Issue: More than 1.4 million women in Uganda report wanting to delay pregnancy, space their children, or stop childbearing altogether but that they are not currently using any contraceptive method. In late 2010, TASO integrated family planning services into its routine comprehensive HIV care clinics with aim of making FP services accessible, prevention of unintended pregnancies and reduction of mother to child transmission.
Description The intervention consisted of continuous sensitization meetings with staff and clients to explain the new intervention and ask for support. TASO staff identified the integration of condoms, oral, emergency contraceptive pills, injectable contraceptives and inplants as a feasible beginning for on-site FP services. Clients interested in IUD and permanent methods were referred to Tororo Hospital’s FP clinic. Developed plans for integration including, how to obtain commodities, and triplicate referrals system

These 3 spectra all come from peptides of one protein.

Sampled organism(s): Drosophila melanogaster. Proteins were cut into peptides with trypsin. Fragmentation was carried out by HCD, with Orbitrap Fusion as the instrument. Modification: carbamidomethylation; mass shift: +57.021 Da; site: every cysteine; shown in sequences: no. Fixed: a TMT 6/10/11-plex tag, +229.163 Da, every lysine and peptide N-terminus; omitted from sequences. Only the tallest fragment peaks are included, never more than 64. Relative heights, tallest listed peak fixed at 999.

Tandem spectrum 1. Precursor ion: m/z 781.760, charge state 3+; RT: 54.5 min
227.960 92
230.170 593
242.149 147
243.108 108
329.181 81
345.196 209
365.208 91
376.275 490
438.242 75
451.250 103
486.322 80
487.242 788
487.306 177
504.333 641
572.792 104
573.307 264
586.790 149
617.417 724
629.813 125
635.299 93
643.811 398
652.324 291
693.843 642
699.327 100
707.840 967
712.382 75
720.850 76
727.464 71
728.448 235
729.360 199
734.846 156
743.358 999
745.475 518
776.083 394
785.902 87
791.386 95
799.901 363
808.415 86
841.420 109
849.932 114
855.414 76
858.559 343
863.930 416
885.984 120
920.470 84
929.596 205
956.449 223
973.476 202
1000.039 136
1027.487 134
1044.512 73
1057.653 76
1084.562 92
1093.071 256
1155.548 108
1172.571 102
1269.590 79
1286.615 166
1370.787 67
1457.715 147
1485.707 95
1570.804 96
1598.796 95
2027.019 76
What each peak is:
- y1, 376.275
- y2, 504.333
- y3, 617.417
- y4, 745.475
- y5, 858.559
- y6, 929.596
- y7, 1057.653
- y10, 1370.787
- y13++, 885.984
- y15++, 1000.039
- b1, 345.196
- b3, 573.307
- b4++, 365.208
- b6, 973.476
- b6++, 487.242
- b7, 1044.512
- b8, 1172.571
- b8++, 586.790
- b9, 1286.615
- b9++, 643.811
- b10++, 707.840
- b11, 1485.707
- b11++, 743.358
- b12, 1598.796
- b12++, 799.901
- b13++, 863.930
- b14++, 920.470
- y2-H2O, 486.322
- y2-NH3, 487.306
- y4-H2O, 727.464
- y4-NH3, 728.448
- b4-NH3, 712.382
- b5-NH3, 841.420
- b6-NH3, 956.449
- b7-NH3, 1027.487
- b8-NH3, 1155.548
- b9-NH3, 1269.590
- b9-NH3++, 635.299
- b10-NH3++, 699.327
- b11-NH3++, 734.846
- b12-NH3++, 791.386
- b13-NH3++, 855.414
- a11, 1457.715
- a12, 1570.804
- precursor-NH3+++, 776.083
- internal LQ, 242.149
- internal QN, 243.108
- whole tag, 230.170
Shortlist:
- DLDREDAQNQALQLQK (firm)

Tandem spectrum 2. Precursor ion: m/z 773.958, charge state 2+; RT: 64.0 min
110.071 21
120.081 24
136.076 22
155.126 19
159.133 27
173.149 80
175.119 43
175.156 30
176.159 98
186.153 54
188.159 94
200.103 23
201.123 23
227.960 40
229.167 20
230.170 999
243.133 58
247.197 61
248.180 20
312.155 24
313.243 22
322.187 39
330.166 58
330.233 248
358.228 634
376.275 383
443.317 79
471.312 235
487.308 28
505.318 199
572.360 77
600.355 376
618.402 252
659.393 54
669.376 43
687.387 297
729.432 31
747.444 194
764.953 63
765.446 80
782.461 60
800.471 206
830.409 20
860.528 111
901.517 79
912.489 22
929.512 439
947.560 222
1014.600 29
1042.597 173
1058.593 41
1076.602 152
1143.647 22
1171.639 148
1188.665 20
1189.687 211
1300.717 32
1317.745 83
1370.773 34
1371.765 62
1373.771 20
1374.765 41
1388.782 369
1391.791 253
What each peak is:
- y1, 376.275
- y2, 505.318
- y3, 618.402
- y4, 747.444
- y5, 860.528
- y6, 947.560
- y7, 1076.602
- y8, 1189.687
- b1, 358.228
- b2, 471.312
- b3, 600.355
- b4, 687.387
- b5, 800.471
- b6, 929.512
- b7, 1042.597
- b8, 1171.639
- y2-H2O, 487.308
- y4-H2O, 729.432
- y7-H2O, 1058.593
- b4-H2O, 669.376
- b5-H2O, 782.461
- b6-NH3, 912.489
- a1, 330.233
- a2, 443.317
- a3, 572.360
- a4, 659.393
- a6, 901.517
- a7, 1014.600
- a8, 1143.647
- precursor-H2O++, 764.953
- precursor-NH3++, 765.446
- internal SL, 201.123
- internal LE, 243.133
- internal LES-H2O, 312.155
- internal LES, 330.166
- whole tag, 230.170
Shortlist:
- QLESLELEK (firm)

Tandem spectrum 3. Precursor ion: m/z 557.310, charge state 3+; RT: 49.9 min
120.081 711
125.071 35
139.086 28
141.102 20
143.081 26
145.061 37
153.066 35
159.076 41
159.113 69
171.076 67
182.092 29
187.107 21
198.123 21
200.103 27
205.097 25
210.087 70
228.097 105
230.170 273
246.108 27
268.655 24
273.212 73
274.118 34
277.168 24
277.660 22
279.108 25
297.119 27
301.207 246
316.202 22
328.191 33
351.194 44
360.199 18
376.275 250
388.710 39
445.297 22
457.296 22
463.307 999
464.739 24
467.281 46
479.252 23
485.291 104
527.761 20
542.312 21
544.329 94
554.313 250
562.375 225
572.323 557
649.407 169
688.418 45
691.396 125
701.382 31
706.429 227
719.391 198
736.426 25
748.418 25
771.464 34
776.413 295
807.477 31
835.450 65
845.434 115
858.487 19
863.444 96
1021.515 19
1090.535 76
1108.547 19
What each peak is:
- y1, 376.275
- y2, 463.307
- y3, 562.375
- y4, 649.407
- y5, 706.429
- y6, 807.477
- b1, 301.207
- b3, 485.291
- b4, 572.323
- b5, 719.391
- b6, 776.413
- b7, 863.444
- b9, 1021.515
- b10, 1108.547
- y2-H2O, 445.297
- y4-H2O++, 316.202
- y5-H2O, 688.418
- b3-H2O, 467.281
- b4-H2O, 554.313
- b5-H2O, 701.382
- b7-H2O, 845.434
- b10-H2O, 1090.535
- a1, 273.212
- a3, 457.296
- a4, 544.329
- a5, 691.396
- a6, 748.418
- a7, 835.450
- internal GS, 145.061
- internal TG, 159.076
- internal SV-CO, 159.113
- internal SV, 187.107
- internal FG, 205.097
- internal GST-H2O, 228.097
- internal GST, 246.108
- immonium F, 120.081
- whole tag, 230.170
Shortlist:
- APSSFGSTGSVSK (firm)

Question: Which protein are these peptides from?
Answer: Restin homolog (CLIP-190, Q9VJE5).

Results Overall, the frequency of modern method use among female clients increased from 6% in Ist quarter to 28% 2nd quarter to 41% 3rd quarter and finally to 49% in 4th quarter of 2011. Condom use increased from 8% to 80%. A 2012 staff evaluation showed that the majority of providers (92%) and clients (97%) felt that adding FP did not affect the quality of providing care and treatment services, and that the level of integration was appropriate and cost-effective, added the benefits of reducing unintended pregnancy, reducing mother-to-child transmission of HIV, improving ease in talking about sex and fertility desires with clients, strengthened staff skills. Follow-up of clients using FP services offered an additional opportunity for adherence counselling.
Next step: Incorporating family planning (FP) into HIV care and treatment services is a promising model for integrating FP and HIV services in clinics with existing strong systems to accommodate added services.
- Family planning
- HIV KL01,